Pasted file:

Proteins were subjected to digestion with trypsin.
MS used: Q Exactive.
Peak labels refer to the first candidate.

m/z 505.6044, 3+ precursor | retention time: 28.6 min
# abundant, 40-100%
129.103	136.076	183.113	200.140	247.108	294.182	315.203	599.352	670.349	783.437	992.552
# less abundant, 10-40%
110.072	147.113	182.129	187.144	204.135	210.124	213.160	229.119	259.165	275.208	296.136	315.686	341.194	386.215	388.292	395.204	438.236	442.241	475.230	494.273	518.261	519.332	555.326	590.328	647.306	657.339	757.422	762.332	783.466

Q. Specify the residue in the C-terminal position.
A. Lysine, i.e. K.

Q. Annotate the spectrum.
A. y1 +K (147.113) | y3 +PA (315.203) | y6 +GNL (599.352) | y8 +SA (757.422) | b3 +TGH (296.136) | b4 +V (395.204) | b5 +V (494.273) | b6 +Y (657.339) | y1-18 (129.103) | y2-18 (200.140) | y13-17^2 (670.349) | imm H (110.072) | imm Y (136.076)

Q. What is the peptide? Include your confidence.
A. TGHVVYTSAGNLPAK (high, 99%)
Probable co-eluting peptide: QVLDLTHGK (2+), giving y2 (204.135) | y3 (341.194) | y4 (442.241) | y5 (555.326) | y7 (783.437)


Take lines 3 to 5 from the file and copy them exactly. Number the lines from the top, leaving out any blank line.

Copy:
Peak labels refer to the first candidate.

m/z 505.6044, 3+ precursor | retention time: 28.6 min
# abundant, 40-100%